- Obtain knowledge about actual costs of delivering care:The toolkit has been made freely available to all councils and providers to support improvements in the level and quality of information about the costs of care. It is hoped that the toolkit will provide a basis for joint working between providers and commissioners and the development of a jointly understood and accepted set of information and evidence about actual costs incurred by care providers delivering care on behalf of councils.
- Inform commissioners operational and strategic planning and decision-making by supporting commissioners to understand the complexities in the home care market in relation to the way care providers operate and their structure and costs associated with providing care. This is expected to inform:
- Fee-setting exercises: The toolkit will support commissioners and home care providers arrive at a shared understand of actual costs and this is expected to support evidence-based decisions about fees, increase transparency around how fee decisions are made and help partners identify and deal with specific cost pressures, for example, relatively high cost of short visits).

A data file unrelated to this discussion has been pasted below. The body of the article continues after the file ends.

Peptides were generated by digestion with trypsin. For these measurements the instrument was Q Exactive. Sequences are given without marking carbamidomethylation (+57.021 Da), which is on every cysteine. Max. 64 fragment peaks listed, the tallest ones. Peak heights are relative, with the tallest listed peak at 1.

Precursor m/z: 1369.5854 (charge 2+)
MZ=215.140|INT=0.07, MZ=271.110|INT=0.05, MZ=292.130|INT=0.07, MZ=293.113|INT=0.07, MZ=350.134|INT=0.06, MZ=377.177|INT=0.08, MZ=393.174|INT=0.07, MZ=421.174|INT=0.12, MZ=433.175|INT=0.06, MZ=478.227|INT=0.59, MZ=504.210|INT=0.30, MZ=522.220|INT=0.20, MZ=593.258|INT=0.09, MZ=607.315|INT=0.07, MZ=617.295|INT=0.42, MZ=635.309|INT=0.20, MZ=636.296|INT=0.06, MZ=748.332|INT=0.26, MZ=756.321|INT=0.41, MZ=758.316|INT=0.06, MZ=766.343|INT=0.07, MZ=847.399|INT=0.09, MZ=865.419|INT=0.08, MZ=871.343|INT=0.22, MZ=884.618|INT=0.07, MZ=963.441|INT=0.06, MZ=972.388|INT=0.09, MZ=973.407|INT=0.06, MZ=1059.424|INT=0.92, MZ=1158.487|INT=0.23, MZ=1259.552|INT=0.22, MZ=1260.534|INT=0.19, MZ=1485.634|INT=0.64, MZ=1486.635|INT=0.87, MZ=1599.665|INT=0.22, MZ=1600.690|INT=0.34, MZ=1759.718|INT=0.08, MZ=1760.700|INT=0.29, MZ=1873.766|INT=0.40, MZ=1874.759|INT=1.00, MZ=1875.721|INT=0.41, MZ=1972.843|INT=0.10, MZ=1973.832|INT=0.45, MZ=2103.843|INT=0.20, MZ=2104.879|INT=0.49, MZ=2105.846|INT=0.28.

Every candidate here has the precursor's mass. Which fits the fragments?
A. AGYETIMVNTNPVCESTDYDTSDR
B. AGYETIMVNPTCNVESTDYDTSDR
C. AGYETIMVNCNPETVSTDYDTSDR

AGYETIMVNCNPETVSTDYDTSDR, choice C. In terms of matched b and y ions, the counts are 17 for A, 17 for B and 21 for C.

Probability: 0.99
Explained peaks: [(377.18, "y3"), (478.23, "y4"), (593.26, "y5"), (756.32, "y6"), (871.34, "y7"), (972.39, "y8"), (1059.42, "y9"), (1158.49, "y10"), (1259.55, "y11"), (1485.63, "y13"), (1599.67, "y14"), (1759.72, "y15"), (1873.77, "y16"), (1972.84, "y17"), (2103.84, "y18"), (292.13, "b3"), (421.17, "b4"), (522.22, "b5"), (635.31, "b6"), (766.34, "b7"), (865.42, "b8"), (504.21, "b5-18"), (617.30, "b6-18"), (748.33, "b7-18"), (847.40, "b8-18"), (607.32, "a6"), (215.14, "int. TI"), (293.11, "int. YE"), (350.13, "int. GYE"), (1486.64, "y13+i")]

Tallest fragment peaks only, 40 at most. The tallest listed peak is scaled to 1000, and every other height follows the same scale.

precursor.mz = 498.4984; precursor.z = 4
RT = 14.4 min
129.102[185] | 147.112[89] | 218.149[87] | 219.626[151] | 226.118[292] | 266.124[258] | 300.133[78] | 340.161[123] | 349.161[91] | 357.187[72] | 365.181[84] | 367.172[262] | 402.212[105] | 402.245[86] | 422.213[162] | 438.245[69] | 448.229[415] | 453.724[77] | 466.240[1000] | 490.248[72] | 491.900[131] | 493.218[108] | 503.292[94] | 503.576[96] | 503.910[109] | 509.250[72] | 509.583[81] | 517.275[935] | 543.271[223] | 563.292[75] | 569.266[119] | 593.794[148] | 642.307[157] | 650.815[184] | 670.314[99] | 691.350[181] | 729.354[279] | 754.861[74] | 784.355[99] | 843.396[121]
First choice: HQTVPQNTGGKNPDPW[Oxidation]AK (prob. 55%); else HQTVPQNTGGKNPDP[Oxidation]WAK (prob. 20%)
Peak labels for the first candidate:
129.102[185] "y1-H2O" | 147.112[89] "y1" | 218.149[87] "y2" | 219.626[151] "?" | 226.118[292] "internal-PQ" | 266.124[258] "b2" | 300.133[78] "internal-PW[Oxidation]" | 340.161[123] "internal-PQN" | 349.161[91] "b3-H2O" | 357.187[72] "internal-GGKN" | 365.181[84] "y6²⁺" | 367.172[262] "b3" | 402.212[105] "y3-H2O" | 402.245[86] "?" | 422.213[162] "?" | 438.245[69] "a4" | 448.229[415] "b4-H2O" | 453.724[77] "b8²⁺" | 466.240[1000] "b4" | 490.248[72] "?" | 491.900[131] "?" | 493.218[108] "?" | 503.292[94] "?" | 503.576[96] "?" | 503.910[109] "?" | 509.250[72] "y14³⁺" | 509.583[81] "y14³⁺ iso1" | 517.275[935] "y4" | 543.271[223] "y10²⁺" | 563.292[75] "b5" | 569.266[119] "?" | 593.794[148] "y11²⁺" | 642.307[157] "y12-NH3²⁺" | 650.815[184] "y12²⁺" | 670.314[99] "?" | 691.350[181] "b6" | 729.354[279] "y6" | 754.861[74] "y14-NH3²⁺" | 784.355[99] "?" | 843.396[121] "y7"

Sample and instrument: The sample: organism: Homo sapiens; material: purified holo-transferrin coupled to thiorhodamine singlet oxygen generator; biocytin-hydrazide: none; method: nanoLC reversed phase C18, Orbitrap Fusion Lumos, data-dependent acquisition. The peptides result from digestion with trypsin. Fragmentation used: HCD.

- Market and provider viability: The challenges associated with market and provider viability are complex and no single approach or toolkit can resolve these. However, the principle behind this toolkit is that shared evidence and understanding of actual provider costs can be valuable in informing future decisions that affect, and support, provider viability and service quality.
- Market shaping: As with market viability challenges, this toolkit will not solve all market shaping related issues, but it will provide an understanding of how providers operate within the sector and the specific impact commissioning approaches and decisions have on the way care is provided. Experience shows that cost of care exercises are an effective way for partners understand not only where improvements are needed, but how these can be implemented.
- Create a toolkit by councils for councils: Other cost of care tools and model exist, but none of these have been specifically designed or produced for the benefit of councils, nor can they be used in full and free of charge by councils to calculate the actual costs of delivering the care and support they commission.
- Support councils to meet legislative requirements.